by Steven S. Vrooman
When I was driving in to San Antonio the morning of my IAEE presentation in November 2017, I passed under a jumper perched on the edge of a bridge over the I-10. She had climbed over the wall/barrier and has holding herself up by grabbing the top of it. It looked like she could let go at any moment. The police had closed the bridge up top, and I was one of the last cars through before they closed down that side of the freeway.
I found someone else from Seguin at #TCEA....@MoreBrainz from #TLU. "Integrating Social Media and E-Learning." I went in thinking no way can I use social media with 8th graders but he made me think of ways to possibly integrate it. @matadoredtech pic.twitter.com/LwxJ6c0Zfx— Max Brandenberger (@mr_b_science) February 6, 2019
I did not give a great presentation in 2017. And I could feel the weight of that last week as I spoke at Henry B. Gonzalez Convention Center in San Antonio for the first time since 2017. But I made it through what haunted me, and this post will take you through that journey.
An Unexpected Event
My presentation at IAEE was a great opportunity for me, and I was not pleased with the result. I didn't have the energy or focus I needed.
Yesterday, I found myself paying attention to the bridges as I drove in to town. But all was well.
I Admit that the Word "Dongle" Still Makes Me Giggle
— Melissa Bartlett (@bartletm) February 4, 2019
There I discovered a bare HDMI cable. I had forgotten that I was supposed to have brought my own laptop to project from. After a moment of panic, I remembered that I was prepared for this. I have been teaching class with a thing called a WiFi display dongle.
It works well, and the name makes my inner 13-year old (never far below the surface anyway) giggle. I had been using this for teaching in an the old, haunted theater where I teach most of my classes at TLU. I can walk around the room and use the web. I like both the Internet and pacing, so this is a good tool for me.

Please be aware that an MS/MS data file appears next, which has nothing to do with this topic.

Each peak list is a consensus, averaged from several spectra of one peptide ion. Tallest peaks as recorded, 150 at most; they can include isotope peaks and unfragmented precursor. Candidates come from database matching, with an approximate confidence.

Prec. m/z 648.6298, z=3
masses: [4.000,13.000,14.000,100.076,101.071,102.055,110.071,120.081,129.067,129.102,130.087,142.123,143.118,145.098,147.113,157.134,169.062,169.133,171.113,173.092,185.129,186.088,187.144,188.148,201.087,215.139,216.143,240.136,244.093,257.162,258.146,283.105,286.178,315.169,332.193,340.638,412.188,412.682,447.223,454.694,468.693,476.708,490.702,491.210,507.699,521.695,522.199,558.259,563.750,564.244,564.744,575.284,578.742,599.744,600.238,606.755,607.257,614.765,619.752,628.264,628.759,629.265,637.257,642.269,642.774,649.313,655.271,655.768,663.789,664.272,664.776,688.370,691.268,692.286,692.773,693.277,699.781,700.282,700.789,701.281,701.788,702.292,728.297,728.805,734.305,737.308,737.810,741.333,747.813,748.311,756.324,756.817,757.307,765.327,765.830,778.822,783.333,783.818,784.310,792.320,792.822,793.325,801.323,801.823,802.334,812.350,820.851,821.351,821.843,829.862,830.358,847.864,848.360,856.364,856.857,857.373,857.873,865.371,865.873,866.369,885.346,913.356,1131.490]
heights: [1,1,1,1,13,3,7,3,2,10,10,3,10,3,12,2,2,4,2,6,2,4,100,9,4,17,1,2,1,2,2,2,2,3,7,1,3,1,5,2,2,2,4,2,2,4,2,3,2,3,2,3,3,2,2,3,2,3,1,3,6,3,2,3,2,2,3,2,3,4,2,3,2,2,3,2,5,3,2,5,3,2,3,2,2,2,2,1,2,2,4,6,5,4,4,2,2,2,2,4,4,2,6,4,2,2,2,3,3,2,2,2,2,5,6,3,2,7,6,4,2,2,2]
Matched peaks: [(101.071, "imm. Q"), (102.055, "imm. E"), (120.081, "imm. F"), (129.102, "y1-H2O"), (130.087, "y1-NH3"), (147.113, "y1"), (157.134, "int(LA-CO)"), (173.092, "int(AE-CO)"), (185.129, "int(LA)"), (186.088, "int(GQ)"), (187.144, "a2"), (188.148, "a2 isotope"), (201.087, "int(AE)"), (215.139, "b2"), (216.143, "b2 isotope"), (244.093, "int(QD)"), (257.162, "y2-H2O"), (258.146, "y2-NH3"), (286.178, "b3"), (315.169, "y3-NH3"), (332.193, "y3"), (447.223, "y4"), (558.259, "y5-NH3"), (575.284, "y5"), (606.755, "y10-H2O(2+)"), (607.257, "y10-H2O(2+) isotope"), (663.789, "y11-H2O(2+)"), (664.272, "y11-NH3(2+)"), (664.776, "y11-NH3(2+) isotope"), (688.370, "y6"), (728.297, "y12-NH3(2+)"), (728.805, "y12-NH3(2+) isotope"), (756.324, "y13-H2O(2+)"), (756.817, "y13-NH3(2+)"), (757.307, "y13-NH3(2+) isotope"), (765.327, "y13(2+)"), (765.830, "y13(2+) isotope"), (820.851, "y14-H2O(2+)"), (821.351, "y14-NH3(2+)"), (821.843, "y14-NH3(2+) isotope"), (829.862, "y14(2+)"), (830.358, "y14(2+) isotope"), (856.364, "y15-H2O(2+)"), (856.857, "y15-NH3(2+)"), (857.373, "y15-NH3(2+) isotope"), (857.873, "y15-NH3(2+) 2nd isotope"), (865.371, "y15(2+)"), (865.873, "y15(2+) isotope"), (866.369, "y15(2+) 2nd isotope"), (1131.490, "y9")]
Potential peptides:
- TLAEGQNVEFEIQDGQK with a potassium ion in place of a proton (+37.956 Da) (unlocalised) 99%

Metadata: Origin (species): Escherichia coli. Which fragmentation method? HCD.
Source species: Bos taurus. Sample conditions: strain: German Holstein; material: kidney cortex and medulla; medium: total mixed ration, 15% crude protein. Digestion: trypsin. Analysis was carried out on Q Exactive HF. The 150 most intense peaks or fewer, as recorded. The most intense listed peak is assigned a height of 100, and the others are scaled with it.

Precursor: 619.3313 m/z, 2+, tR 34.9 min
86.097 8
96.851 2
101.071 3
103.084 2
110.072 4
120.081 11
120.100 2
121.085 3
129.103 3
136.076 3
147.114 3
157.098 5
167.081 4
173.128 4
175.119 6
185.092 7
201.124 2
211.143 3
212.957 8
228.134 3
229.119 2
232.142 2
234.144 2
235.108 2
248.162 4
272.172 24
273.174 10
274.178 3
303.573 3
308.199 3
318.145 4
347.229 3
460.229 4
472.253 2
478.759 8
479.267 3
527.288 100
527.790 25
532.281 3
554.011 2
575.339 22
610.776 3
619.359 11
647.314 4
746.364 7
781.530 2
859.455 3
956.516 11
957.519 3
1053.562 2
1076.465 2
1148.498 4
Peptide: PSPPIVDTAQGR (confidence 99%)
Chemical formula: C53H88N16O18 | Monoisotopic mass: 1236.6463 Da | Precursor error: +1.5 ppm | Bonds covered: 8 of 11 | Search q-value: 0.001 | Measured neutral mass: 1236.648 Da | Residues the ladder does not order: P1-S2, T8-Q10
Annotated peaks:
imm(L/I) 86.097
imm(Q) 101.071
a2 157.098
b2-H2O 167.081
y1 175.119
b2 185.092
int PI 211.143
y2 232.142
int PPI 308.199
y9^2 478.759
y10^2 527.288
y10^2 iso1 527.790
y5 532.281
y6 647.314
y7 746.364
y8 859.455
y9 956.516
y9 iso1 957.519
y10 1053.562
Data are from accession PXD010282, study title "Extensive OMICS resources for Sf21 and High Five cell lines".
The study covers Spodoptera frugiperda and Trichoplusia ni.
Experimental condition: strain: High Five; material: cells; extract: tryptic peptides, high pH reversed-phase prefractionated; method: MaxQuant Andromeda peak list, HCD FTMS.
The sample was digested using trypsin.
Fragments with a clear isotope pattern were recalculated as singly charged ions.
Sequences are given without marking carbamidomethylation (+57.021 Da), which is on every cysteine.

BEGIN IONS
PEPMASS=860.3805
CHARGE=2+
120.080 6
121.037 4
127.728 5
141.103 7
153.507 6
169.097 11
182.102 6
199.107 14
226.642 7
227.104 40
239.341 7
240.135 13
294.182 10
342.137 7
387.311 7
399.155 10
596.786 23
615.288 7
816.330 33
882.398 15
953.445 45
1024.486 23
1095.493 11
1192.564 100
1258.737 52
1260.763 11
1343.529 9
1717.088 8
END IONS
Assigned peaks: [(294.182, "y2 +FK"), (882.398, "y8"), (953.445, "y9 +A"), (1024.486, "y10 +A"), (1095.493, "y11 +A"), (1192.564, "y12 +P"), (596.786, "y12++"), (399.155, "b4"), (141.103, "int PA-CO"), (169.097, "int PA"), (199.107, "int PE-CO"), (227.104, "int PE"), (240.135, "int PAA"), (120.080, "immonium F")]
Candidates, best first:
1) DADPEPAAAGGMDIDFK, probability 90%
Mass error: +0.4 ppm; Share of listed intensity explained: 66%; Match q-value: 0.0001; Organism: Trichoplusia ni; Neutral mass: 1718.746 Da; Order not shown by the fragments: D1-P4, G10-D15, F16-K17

Thankfully, I also had the right adapter, so I plugged it all in and crossed my fingers:
The Friendly Face Phenomenon
But then I found my friend Max and my former student Megan in the audience, and that relaxed me.
In my textbook, The Zombie Guide to Public Speaking, I point out that you should use the "friendly face phenomenon" when you have anxiety. Find a person in the room who looks friendly, maybe the first person to laugh when you risk a joke, and look at them a lot. Well, when you have actual friendly faces in the audience, it's even better! Afterwards I joked with Megan that it was just like old times. She'd scowl at me and look at me like I was nuts while I was speaking, but that was exactly what it was like to have her in the classroom, so it worked perfectly!
I was able to keep my attention for a hard task in this talk, where I was asking them to consider using social media in the classroom, and at every point I had to work with the three parts of the audience, college, high school and middle school, each of whom tends to have different types of concerns when it comes to using social media for their class.
For example, many in the audience knew their administration would never go for it, so I had to make sure I emphasized other takeaways for them. Middle school teachers worried about bullying, etc.
In November 2017, I had a hard time even keeping one idea on track. But this time, I think I was able to stay on all three tracks.
Is Failure the Right Word to Use?
But how should we think about levels here, as professionals?
There are small errors and big catastrophes. Neither encapsulates my time at IAEE. My presentation was good. I got some additional speaking gigs from audience members, which wouldn't have happened if I'd blown it.
One of those gigs, at the TSAE Tech Talks the following March, went so well I got almost universal positive feedback on the audience evaluation forms. One guy in the audience recommended me to his father's business as a speaker. He forwarded me the email he sent, which had the phrase "the best keynote speaker I have ever seen," so I'm going to take that as a clear win.
But that IAEE talk still grated on me. I could feel all the issues that were there in my focus and energy. I can imagine how I would have graded it using my 55-point grading rubric for speeches.
And that's the thing. I push students out of the A or F mentality all of the time. I want them to see what they can do with a B and to see it simply as a "not A."
But I was having a hard time doing that myself.
There's a lot more to unpack here about the ways that failure is a set of nuances or degrees, not the either-or that seems to be how we talk about it as we build a motivational mythology of failing forward.